Monday, 19 February 2018

The Fall of Troy: Part 6

The Anger of Achilles by Jacques Louis David
by Philip Womack

Part 6: Iphigenia at Aulis

If any link in the whole great chain of the Trojan War could have been broken, it should have been this one. This, in truth, was the weakest one, and there were many moments when it might have gone the other way.

The Greek fleet should have stayed on the beach. The men should have been left to grow bloodthirsty and restless.  And then what might have happened? Agamemnon would have been killed at night in his tent by a rebel soldier. His brother, Menelaus, would have had to step in to take control. Being weaker, he would have been unable to control the unruly mass of Greek princelings, and they would have formed factions. 

Menelaus indeed would have been challenged, and then would have met his death, in a duel with Ajax or Achilles, a spear through his flank. Released from their oaths, the chiefs would have fought for the high kingship, or would have dispersed back to their plains and mountains.

And Helen would have grown old in Troy, and would not remember Sparta. She would have, like her mother in law, many children, who would grow up speaking the Trojan tongue, which she would master. Her weaving would become like that of her sisters in law, only, because of its slight strangeness, would be more highly valued. She would weave of her own gods at first; and then what she saw around her; and then her children breaking horses.

Thirty years later, a boat would land, and, wading into the surf, would come a proud man, black curls wet with salt water, seeking alliance and marriage: Orestes, the son of Agamemnon, who had fought for his kingdom from Aegisthus. Helen would hear the Greek sounds in his mouth, and would remember the rude halls and the beard of her husband, and would stutter a greeting to him, forgetting the words for "drink" and "rest".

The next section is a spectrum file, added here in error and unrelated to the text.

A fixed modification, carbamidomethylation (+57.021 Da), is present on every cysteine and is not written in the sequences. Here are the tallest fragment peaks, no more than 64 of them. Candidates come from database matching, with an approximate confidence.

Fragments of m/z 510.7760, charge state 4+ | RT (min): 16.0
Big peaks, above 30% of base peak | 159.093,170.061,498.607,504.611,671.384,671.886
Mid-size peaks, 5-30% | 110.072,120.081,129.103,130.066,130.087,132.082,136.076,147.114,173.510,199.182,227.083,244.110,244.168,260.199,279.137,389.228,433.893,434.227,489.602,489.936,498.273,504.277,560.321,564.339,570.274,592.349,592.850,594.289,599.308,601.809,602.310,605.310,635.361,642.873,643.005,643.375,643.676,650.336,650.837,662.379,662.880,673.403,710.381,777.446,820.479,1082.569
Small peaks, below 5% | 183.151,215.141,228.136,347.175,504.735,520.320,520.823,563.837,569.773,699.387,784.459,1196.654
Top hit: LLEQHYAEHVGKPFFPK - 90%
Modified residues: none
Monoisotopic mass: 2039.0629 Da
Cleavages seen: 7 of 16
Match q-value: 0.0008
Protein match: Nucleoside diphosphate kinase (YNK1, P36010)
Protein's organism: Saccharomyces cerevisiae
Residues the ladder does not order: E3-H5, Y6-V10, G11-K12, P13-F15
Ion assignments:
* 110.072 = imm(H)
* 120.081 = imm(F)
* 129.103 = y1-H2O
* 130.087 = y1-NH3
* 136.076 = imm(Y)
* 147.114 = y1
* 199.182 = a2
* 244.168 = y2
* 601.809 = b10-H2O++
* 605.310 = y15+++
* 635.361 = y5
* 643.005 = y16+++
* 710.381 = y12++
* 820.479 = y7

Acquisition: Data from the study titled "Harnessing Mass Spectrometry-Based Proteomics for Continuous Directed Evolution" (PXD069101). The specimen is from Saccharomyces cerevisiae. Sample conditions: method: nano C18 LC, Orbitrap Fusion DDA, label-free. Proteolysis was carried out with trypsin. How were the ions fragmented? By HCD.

The Trojans would be more powerful than ever, and perhaps it would be their ships that sailed to Greece, and their poem that lasted for ever.


But that is not what happened. Iphigenia, Agamemnon’s daughter, was playing ball with her attendants when the news came. Achilles was to marry her. Achilles, most handsome, most brave, of all the Greek fighters.

Her mother, Clytemnestra, who had become perhaps a little too friendly with her cousin Aegisthus, did not sense  that anything was wrong. If anything, she was pleased - with Iphigenia out of the way, she would more easily install Aegisthus in Agamemnon’s place. She would not go, of course; she would stay in Mycenae, and see to the affairs that she had already started to view as her own.

When Iphigenia arrived at Aulis, she saw the marriage tent set out, its cloths hanging heavy. She was given a drink of water by a ragged woman - the only woman she would see.

Inside the tent would be Achilles, nervously polishing his sword hilt. She wondered where the rest of the women were, why nobody was throwing flowers or nuts, why there was no singing. She wondered where her father was. The ragged woman lifted the tent flap, and shoved her in. Inside was airless and dark, and Iphigenia moistened her lips.

Some say that the Greeks almost went through with the mock ceremony. Some say that the king's daughter was led to Achilles at the altar, and that he took her hand, and that she saw in his eyes what was about to happen; and she was butchered where she stood, with Agamemnon looking on in horror. But that is not what happened.

It was done quietly, foully. She did not know what happened to her. She entered the tent, and stood alone in the dark, and a man, who did not know her, and who had been found from the barbarian north, and who would go back home and drink himself to death, knocked her on the head with a club. 

And that was enough. Her bridal wreath came loose, and lay in the dust by her long golden hair.

Agamemnon could not look at her body. The priests placed her on a pyre. It burned long, and when the smoke died away at dawn, Agamemnon felt something brush his cheek. 

Across the sea, the billows grew higher, and the white sails of the Greek fleet swelled outwards. 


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